The history of Muay Thai is the history of the Thai people - both though are difficult to discover.
When the Burmese army sacked and razed Ayuddhaya to the ground, the archives of Thai history were lost. With them, much of the early history of Muay Thai also went.
The little we do know, comes from the writings of the Burmese, Cambodian, early European visitors and some of the chronicles of the Lanna Kingdom - Chiangmai.
What all sources agree on, is that Muay Thai began as a close combat battlefield fighting skill. More deadly than the weapons it replaced.
As to where Muay Thai came from, its evolution, the sources aren't clear and often contradict each other. But there are two main theories.
One says that the art developed as the Thai people moved down from China; honed in the struggle for land. The other theory says that the Thai people were already here and that Muay Thai developed to defend the land and people from constant invasion threats.
The second, while controversial, has considerable academic backing and archaeological evidence. The first is, however, possible as the area opened up to the early pioneers.
What is known is that Muay Thai was an essential part of Thai culture right from its dawn. And in Thailand, it's the sport of kings.
In olden days, national issues were decided by Muay Thai contests.
Thai boxing has always been popular but like most sports, there have been times when it was more in fashion. In the reign of King Rama V, many Muay Thai matches were Royal Command fights. These boxers were rewarded with military titles from the King. Today the titles, like Muen Muay Mee Chue from Chaiya or Muen Muay Man Mudh from Lopburi are virtually untranslatable. They mean something comparable to Major of Boxing. At the time they were much prized and respected titles.
The Rama V period was another golden age for Muay Thai. Boxing camps were set up, talent scouts - at Royal Command - recruited potential boxers from up country. Match makers began to make the great matches which were fought for big prizes and honour. This thrilled the people then as much as the main bouts do today at the Bangkok boxing stadiums.
The matches then were not fought in a ring as we know it today - for Muay Thai that is a recent innovation. Any available space of the right size was used, a courtyard, a village clearing.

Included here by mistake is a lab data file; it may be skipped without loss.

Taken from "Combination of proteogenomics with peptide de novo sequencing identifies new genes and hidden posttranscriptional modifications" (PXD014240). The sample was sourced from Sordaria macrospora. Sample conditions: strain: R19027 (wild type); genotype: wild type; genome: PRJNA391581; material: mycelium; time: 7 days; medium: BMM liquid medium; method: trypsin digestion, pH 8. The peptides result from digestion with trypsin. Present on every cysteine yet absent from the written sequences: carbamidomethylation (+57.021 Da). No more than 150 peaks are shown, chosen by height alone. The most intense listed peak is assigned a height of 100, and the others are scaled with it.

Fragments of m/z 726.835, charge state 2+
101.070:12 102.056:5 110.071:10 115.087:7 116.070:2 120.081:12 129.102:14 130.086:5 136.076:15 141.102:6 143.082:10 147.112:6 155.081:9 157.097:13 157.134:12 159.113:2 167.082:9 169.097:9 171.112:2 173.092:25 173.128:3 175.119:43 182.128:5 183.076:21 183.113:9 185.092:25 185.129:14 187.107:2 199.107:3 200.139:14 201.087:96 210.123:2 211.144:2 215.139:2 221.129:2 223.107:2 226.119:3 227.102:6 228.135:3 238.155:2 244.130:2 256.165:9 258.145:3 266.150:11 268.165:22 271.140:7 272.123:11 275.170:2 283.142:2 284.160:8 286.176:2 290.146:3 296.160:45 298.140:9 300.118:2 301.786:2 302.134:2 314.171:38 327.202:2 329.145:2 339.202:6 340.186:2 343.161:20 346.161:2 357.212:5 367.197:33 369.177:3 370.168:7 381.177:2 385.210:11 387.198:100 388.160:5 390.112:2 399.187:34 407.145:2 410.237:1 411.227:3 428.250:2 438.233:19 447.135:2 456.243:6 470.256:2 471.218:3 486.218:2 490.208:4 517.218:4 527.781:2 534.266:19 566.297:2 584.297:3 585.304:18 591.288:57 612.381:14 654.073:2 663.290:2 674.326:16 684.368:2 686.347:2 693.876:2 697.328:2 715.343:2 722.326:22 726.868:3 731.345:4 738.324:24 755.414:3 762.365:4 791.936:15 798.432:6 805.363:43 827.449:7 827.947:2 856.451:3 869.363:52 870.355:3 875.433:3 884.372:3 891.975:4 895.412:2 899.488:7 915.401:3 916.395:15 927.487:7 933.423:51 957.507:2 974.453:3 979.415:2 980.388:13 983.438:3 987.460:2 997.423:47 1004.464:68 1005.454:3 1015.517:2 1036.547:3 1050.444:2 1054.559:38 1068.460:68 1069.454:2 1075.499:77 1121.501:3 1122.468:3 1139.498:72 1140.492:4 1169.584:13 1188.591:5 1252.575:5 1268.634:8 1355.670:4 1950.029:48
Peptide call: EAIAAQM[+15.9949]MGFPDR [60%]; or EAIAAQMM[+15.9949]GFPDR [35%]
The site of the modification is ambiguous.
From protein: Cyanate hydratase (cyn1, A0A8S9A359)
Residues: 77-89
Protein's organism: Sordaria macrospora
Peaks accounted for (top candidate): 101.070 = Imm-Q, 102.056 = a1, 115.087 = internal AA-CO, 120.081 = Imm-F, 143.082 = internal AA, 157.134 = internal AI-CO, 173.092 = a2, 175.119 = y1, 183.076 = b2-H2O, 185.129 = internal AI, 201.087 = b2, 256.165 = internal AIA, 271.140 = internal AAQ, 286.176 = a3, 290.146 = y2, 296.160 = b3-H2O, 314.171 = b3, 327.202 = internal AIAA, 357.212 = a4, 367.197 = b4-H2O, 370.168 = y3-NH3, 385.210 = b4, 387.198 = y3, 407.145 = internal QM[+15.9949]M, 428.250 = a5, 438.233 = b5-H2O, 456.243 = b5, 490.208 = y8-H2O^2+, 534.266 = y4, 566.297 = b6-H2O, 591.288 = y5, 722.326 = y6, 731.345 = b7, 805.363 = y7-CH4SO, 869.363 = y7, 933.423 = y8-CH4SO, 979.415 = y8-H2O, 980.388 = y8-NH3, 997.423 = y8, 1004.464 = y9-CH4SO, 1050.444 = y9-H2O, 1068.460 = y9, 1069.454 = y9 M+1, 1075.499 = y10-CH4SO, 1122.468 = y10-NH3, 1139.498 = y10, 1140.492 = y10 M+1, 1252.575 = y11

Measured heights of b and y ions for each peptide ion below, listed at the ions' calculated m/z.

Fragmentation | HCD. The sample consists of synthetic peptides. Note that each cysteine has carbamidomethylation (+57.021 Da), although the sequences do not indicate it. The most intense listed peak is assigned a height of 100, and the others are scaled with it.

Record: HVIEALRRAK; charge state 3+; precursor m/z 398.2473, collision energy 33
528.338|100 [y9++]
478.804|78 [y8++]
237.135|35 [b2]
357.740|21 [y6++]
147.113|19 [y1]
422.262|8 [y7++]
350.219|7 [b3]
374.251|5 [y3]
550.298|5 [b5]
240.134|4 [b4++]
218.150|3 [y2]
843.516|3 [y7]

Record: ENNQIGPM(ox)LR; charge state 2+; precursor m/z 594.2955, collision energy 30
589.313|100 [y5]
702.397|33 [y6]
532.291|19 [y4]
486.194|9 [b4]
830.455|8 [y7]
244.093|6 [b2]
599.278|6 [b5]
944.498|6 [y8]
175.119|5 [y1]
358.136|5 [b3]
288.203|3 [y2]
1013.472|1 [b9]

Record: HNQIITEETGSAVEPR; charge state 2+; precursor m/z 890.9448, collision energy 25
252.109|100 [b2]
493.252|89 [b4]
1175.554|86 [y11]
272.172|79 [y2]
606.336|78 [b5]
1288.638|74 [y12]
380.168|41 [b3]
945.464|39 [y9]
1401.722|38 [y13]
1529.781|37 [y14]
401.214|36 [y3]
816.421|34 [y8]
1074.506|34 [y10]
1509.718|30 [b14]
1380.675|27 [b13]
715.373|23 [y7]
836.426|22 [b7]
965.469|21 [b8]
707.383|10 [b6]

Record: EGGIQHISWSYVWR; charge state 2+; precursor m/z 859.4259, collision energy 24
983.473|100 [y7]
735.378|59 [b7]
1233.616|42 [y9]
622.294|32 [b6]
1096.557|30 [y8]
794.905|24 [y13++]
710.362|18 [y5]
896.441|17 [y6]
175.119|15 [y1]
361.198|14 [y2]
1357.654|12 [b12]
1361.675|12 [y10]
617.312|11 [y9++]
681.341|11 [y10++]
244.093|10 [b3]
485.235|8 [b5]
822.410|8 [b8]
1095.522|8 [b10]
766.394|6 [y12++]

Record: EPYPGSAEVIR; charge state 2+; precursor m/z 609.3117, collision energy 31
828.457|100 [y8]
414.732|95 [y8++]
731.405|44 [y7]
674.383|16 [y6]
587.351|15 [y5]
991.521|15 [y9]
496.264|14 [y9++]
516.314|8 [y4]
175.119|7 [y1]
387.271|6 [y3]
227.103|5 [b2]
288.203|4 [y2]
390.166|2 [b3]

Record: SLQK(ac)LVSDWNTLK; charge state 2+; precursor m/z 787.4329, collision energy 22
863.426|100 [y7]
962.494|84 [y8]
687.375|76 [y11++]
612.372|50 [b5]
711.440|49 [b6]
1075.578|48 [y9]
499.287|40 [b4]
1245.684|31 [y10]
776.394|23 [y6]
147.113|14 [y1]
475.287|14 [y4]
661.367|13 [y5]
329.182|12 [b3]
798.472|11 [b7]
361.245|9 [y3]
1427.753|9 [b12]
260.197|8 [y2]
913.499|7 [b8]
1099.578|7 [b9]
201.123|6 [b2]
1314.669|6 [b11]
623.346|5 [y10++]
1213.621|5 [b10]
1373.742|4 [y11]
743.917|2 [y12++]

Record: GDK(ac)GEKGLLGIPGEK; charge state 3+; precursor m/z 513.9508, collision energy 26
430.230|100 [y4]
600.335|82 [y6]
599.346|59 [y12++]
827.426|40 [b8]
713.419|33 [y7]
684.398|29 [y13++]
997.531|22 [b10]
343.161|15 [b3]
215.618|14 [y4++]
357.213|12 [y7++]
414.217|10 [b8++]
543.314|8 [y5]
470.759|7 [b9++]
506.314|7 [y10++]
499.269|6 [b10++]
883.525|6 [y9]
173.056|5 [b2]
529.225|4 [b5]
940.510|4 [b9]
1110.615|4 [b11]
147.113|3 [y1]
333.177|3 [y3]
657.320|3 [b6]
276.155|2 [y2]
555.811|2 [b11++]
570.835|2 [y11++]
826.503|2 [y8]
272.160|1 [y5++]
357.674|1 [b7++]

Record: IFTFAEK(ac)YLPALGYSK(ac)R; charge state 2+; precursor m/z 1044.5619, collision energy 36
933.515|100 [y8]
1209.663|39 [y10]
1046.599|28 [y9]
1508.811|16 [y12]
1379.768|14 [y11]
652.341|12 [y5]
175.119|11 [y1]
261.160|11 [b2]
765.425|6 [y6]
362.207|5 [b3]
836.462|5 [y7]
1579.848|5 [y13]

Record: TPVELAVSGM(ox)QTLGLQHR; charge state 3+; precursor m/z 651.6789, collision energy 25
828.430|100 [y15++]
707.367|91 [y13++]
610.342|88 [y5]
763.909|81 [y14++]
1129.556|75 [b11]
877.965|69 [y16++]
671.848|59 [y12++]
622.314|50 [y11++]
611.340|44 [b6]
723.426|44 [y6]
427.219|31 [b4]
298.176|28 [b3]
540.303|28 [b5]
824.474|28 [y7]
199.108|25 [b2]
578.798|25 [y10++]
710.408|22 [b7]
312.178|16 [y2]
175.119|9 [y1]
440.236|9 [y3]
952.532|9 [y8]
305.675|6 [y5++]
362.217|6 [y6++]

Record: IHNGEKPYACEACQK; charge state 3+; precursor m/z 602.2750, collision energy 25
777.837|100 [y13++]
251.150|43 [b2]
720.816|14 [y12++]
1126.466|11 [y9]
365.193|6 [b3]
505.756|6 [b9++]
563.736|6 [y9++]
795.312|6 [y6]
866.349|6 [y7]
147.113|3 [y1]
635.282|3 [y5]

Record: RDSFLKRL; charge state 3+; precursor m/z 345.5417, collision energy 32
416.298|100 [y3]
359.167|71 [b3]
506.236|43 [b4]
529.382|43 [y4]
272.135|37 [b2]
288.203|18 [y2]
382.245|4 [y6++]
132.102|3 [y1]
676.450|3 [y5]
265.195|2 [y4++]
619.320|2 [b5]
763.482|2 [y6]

It wasn't till the reign of King Rama VI that the standard ring surrounded by ropes came into use, as did time keeping by the clock. Before this period, time keeping was done by floating a pierced coconut shell on a boat of water. When the coconut piece sank, a drum signalled the end of the round.
Muay Thai has always been a sport for the people as well as a military fighting skill. In all its golden ages, the people have trained and practiced the sport whether they were King or commoner. It was a part of the school curriculum right up to the 1920's when it was withdrawn because it was felt that the injury rate was too high. The people however, continued to study it in gyms and clubs just as they do today.
For centuries the army fostered Muay Thai. Soldiers have trained and used the techniques for as long as there has been an army in Thailand. For the military it has always been the close combat fighting skill, the martial art of the battlefield. When a Thai soldier fights hand to hand he uses Muay Thai. But then so does every Thai person, male or female. Watching it, learning it, copying it is a part of Thai childhood. It always has been.
The people have always followed the sport and have been instrumental in moving it from the battlefield to the ring. They have been as much a part of making it a sport as have the Kings. One of the prime movers in transforming the sport was the Tiger King, who not only influenced fighting styles but also the equipment.
During the reign of the Tiger King, the hands and forearms began being bound with strips of horse hair. This was to serve a dual purpose - protect the fighter and inflict more damage on the opponent. Later, these were replaced by hemp ropes or starched strips of cotton. For particular challenge matches and with the fighters agreement, ground glass was mixed with glue and spread on the strips.
The changes that the sport has undergone have been changes to equipment used rather than radical change. For example, Thai fighters have always worn groin guards. A kick or knee to the groin was a perfectly legal move up until the 1930's. In the early days, the protection was made from tree bark or sea shells held in place with a piece of cloth tied between the legs and around the waist.
The groin guard later became a triangular shaped pillow, red or blue, tied around the waist with a through strap between the legs.
The pillow went, after a boxer on a trip to Malaysia saw a groin box. He came back with the idea, which is close to the original idea of the sea shell and since then, Muay Thai fighters have used them.
Muay Thai History Continuned...